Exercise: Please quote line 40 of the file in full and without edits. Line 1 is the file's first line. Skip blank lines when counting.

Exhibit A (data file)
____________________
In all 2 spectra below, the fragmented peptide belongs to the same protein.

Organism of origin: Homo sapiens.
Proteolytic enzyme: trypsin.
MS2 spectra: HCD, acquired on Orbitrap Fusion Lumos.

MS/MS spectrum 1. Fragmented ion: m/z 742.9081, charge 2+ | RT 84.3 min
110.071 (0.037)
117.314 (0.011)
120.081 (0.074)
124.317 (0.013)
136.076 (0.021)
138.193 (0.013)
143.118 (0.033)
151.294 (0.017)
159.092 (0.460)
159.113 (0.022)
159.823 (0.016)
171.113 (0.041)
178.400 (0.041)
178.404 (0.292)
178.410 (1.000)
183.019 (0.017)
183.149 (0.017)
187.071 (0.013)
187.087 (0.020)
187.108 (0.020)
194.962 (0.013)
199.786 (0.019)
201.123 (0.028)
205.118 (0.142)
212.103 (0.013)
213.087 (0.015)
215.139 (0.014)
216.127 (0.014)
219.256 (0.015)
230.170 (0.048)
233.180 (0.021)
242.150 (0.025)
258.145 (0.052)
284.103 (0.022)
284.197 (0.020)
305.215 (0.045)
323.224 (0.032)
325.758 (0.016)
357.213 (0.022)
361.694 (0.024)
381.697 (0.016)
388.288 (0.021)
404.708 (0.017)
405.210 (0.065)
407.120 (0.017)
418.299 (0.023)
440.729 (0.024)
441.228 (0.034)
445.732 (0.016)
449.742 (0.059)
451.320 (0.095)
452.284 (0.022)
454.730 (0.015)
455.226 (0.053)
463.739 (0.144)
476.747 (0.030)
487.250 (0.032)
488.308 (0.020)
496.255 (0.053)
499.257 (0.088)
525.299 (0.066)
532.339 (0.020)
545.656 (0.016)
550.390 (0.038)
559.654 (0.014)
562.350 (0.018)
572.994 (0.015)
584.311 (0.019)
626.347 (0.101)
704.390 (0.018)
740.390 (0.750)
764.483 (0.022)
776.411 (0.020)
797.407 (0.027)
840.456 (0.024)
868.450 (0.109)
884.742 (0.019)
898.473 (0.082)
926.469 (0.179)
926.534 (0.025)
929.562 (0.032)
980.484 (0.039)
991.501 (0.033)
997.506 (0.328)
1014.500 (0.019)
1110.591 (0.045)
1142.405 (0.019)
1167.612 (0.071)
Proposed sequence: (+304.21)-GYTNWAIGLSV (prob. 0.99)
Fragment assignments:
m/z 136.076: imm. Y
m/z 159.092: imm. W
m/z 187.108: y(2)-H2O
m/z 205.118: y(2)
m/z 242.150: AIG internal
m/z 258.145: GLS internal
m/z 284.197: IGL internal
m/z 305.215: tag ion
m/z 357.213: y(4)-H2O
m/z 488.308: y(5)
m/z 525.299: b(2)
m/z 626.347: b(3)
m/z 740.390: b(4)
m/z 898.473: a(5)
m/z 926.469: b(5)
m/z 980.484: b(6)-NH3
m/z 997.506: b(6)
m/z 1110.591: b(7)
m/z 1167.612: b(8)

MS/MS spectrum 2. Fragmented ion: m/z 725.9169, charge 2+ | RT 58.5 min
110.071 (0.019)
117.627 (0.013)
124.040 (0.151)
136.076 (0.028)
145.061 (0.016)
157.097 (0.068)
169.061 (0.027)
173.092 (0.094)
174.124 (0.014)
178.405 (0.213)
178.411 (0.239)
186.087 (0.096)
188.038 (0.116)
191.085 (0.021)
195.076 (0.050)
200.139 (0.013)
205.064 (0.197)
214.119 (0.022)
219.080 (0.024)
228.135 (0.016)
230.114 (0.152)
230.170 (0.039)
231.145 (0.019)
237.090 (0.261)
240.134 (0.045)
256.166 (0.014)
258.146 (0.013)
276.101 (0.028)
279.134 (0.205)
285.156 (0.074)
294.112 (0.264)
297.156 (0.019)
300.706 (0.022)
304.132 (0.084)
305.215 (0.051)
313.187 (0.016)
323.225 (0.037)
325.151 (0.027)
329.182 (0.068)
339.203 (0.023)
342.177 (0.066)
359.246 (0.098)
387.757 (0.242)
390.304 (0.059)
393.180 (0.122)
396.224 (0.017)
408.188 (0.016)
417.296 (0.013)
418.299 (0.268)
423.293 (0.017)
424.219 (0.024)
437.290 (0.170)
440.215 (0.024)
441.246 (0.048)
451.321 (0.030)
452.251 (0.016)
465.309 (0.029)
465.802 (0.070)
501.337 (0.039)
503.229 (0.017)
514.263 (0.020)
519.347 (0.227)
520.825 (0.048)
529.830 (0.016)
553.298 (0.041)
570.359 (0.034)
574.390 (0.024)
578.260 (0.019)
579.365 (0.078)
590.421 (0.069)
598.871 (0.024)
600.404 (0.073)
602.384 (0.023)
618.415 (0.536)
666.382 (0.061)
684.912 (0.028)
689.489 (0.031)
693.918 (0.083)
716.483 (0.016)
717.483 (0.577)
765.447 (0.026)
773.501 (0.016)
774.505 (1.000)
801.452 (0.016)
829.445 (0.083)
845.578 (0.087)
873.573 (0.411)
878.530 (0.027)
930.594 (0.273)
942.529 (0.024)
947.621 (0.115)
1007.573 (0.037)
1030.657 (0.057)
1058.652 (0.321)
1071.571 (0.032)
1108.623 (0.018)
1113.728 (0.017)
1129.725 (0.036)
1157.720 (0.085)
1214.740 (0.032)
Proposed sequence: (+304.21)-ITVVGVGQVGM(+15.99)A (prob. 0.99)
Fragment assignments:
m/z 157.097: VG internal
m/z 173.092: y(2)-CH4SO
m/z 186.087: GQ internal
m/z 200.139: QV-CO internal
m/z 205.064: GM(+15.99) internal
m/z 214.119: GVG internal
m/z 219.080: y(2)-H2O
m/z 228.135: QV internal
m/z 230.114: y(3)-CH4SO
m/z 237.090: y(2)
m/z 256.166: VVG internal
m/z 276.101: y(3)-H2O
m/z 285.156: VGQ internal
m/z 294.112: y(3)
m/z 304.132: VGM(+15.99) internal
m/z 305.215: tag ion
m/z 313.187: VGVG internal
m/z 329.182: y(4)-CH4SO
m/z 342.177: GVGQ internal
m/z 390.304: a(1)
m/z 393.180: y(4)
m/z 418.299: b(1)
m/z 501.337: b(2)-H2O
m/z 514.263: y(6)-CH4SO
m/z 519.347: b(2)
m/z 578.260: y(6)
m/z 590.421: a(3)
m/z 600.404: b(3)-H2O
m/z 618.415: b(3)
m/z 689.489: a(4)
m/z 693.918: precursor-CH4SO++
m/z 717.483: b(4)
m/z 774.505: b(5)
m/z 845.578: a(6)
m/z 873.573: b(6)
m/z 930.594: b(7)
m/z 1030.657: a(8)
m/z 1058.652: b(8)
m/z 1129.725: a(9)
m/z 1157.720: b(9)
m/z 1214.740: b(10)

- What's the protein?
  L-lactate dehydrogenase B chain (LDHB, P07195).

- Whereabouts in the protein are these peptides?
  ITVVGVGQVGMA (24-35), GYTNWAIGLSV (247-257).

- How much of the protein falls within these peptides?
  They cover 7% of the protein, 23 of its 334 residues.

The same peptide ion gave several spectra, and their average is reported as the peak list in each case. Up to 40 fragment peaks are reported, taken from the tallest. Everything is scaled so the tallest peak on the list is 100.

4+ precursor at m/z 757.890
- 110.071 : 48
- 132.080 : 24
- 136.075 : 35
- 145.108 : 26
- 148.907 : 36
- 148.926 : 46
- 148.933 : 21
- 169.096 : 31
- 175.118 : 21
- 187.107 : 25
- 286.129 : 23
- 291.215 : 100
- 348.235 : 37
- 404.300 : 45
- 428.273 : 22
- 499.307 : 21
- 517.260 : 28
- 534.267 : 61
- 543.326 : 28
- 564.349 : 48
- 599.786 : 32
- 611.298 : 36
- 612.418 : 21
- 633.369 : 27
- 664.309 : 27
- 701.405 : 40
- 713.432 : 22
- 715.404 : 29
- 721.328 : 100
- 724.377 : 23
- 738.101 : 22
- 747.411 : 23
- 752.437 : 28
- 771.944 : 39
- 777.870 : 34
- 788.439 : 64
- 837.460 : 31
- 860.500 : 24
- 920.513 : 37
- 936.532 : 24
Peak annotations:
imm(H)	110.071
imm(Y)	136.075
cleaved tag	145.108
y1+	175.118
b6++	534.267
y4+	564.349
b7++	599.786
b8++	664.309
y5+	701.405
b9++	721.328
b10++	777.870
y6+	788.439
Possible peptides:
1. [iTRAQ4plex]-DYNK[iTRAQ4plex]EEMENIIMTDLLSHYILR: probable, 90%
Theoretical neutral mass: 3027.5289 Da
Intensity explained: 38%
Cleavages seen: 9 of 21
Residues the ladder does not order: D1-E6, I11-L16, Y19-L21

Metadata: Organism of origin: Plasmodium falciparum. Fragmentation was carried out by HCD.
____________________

284.197 (0.020)